Subject: Have a Conversation (Not a Lecture) About Fraud With Older Adults
People over 60 reported more than $1.7 billion lost to fraud and scams in 2021, according to the FBI’s 2021 Elder Fraud Report. These older adults reported both the most incidents and the highest losses of any group in the report. But that doesn’t mean you need to single out your grandparents for a phishing lesson at the next family gathering. Research shows that older adults can have additional risk factors, but everybody gets targeted by scams, and everybody gets better at avoiding scams when they’re well-informed about them. Family members and caregivers all probably have stories to tell about their own experiences with attempted scams. That’s why Taylor Patskanick of the Massachusetts Institute of Technology’s AgeLab recommends a “multi-generational conversation” on the subject.
Open conversations about fraud and financial exploitation could help older adults avoid scams — but the younger participants could probably use a reminder, too.…
Source: CBS Pittsburgh
HEMPFIELD TOWNSHIP, Pa. (KDKA) – State police in Westmoreland County say thieves are targeting local businesses using bogus e-coupons and say the suspects are believed to be a small part of a much larger scam network.
“When they went into the store, they tried to purchase Newport cigarettes but they had an electronic coupon to make the cigarettes free,” said trooper Steve Limani.
The ones the two suspects tried to use weren’t legit, police said.
“We think they’re part of a much larger scam where these digital coupons are being utilized to try and take advantage of these merchants,” Limani said.
How do they get them? The deep recesses of the dark web are full of places where you can pay money to buy counterfeit e-coupons. It’s a matter of downloading whatever coupon you want and just going to your nearest retailer to use it.
First coined by Lebanese-American thought leader Nassim Nicholas Taleb, the term “black swan” refers to unexpected global events that have a profound effect on society. Some are beneficial, like the invention of the printing press; and others are destructive, such as the subprime crisis in 2008. But they have all altered the course of history.In recent years, we have bore witness to a surge of black swan events, and they continue to emerge in real time. They have affected every facet of our lives, and this rings true in the world of cybersecurity. By analyzing these recent events, we can better map out our industry’s evolutionary processes to predict where cybersecurity is heading next.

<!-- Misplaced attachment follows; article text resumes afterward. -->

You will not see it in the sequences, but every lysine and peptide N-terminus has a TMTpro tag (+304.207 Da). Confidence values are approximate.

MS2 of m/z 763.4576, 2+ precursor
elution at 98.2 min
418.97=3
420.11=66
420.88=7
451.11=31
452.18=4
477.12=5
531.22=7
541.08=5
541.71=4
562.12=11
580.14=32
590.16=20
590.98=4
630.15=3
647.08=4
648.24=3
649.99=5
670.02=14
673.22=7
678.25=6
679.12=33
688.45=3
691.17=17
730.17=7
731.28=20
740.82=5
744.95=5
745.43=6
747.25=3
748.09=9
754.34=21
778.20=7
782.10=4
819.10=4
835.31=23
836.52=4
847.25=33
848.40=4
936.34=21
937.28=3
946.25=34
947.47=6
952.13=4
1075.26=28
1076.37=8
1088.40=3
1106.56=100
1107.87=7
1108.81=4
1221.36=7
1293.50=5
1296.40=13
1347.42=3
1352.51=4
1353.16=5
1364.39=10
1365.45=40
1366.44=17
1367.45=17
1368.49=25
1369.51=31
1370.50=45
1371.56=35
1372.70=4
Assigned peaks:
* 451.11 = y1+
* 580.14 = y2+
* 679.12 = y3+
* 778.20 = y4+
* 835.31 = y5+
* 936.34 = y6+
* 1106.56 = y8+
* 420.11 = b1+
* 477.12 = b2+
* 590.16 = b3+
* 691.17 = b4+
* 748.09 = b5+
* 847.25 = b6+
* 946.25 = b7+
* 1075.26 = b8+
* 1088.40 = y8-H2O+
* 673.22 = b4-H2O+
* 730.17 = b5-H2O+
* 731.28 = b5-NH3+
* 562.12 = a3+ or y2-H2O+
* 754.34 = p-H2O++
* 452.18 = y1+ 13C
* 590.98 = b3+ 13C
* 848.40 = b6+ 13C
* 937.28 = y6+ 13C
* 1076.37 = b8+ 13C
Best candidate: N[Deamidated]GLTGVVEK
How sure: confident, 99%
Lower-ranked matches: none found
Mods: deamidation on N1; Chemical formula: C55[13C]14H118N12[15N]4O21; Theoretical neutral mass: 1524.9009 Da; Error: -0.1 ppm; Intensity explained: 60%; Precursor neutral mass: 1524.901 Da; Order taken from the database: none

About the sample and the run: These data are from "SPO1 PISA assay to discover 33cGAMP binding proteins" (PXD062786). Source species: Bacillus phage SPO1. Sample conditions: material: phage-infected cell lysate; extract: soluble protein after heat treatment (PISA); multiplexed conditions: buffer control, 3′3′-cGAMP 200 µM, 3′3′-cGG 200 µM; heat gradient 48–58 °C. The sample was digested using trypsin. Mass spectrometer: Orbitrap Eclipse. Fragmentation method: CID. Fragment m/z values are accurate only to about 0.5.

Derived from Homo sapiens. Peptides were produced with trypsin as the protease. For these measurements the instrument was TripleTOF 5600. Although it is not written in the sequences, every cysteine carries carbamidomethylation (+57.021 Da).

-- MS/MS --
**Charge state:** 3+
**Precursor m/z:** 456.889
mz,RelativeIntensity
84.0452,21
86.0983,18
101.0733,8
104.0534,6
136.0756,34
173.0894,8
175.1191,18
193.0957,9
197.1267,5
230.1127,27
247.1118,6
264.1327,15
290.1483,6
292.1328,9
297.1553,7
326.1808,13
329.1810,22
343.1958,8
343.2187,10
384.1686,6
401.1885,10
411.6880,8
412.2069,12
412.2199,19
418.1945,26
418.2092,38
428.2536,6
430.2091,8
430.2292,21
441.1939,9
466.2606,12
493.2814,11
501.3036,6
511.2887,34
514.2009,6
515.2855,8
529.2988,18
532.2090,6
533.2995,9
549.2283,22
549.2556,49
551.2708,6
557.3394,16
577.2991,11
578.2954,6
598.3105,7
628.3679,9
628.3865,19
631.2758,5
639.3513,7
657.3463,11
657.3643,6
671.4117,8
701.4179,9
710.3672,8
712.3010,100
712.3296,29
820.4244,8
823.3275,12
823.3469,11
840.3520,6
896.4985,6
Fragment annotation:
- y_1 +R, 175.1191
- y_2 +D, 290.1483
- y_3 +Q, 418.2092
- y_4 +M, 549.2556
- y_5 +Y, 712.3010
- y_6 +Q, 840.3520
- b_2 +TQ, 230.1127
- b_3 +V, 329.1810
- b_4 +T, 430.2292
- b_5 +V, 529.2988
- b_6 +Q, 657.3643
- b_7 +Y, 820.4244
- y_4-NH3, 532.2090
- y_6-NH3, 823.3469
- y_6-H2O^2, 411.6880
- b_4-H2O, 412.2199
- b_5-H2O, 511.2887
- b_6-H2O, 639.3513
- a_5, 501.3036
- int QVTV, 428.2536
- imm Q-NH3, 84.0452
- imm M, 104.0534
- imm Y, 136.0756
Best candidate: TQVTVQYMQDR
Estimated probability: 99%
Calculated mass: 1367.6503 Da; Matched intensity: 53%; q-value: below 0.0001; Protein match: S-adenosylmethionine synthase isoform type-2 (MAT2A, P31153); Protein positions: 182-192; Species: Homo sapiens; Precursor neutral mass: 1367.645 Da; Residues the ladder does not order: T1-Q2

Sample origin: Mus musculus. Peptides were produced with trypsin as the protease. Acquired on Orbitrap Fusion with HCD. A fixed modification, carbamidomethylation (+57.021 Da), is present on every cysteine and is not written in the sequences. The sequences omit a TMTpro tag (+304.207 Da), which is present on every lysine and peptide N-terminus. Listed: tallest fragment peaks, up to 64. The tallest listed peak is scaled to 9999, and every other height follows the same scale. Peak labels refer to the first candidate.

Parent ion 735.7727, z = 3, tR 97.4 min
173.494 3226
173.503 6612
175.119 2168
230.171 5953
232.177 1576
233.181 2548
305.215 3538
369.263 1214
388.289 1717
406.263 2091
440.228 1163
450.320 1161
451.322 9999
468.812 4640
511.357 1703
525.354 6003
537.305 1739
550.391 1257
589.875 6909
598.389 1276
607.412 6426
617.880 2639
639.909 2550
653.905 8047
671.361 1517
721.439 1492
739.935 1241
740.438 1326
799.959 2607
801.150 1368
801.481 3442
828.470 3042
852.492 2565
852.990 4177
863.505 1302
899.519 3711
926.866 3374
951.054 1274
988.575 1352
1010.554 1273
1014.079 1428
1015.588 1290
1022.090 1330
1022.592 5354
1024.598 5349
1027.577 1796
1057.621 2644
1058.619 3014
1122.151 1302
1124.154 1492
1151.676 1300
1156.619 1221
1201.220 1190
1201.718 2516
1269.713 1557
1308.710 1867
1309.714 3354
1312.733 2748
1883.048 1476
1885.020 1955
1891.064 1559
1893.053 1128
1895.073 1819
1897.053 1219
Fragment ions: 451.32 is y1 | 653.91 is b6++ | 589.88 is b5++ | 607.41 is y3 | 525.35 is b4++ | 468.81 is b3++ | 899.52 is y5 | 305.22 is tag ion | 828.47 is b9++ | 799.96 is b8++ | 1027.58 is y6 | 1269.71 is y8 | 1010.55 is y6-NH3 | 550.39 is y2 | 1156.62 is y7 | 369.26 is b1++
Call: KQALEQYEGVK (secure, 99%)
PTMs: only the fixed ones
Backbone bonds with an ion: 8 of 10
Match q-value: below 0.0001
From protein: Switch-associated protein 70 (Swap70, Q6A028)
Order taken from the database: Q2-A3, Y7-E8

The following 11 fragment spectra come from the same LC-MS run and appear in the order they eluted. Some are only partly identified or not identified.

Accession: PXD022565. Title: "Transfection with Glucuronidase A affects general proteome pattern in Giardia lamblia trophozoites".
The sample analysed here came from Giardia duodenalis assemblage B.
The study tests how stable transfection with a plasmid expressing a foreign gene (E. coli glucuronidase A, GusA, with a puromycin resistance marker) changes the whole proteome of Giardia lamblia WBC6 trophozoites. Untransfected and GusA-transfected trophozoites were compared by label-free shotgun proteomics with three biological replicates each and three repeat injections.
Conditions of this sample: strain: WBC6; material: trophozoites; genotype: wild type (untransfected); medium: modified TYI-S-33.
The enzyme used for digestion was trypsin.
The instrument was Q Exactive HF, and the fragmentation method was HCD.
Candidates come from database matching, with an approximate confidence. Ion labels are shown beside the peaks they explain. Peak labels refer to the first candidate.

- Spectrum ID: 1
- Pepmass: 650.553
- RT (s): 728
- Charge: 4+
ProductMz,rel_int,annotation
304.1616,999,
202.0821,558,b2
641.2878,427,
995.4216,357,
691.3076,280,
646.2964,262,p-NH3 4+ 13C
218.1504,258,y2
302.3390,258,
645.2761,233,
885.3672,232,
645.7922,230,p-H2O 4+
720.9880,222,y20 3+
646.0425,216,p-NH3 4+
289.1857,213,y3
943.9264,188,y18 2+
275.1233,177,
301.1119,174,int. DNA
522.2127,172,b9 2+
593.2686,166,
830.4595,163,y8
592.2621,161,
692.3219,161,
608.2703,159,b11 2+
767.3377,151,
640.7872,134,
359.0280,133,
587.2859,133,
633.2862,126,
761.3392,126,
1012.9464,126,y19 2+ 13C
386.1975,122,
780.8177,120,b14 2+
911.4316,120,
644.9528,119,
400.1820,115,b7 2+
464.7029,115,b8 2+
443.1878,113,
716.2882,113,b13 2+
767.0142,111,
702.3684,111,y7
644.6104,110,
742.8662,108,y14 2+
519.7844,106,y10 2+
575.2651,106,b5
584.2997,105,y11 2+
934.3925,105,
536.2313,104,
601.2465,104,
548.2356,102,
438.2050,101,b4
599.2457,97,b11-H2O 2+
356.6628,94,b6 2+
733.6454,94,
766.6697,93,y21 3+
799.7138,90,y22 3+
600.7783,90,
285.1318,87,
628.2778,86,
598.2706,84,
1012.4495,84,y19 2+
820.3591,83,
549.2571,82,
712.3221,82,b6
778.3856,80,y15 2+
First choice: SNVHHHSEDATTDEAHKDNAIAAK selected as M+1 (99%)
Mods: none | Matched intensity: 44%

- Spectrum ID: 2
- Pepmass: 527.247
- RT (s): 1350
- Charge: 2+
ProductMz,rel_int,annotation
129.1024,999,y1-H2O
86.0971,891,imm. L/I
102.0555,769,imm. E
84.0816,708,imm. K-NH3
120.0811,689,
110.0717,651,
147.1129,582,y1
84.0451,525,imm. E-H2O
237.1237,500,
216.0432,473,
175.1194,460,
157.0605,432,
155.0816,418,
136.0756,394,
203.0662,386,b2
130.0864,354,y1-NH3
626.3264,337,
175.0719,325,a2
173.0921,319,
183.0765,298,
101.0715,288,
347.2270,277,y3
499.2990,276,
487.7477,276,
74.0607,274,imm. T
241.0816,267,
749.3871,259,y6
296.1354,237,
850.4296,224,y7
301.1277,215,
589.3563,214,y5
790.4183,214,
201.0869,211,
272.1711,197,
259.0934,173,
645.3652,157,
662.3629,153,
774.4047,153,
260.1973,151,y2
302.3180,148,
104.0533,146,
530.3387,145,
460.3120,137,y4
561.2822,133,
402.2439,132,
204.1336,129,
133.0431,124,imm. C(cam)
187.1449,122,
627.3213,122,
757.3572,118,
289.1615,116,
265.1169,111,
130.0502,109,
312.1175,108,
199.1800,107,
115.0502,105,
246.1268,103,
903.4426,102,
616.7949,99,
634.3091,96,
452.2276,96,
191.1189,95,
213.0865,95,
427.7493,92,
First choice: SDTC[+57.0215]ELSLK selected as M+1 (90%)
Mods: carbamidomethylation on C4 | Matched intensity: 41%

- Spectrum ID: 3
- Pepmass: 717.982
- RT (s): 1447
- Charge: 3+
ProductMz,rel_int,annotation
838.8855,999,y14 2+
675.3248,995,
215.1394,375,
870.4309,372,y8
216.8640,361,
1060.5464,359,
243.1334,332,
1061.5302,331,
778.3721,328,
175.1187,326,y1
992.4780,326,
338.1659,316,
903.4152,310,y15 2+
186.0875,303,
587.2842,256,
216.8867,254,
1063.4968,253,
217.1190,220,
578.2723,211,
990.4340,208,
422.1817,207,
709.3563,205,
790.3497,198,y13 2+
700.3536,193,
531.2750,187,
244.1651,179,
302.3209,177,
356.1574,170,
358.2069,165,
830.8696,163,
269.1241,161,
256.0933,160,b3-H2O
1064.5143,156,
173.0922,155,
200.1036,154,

The COVID-19 pandemic set the stage for innovation
The National Institute of Standards and Technology unveiled its long-awaited Artificial Intelligence Risk Management Framework on Thursday morning, representing the culmination of an 18-month-long project that aims to be universally applicable to any AI technology across all sectors.Increasing trustworthiness and mitigating risk are the two major themes of the framework, which NIST Director Laurie Locascio introduced as guidance to help organizations develop low-risk AI systems. The document outlines types of risk commonly found in AI and machine learning technology and how entities can build ethical, trustworthy systems.
“AI technologies have significant potential to transform individual lives and even our society. They can bring positive changes to our commerce and our health, our transportation and our cybersecurity,” Locascio said at the framework’s launch event. “The AI RMF will help numerous organizations that have developed and committed to AI principles to convert those principles into practice.”
The framework offers four interrelated functions as a risk mitigation method: govern, map, measure, and manage.
Comments on the AI RMF 1.0 will be accepted until February 27, 2023, with an updated version set to launch in Spring 2023.
Subject: Cybersecurity High-Risk Series: Challenges in Securing Federal Systems and Information
Source: U.S. GAO
In this report, the second in a series of four, we cover the 3 actions related to Securing Federal Systems and Information:
- Improve implementation of government-wide cybersecurity initiatives
- Address weaknesses in federal agency information security programs
- Enhance the federal response to cyber incidents to better protect federal systems and information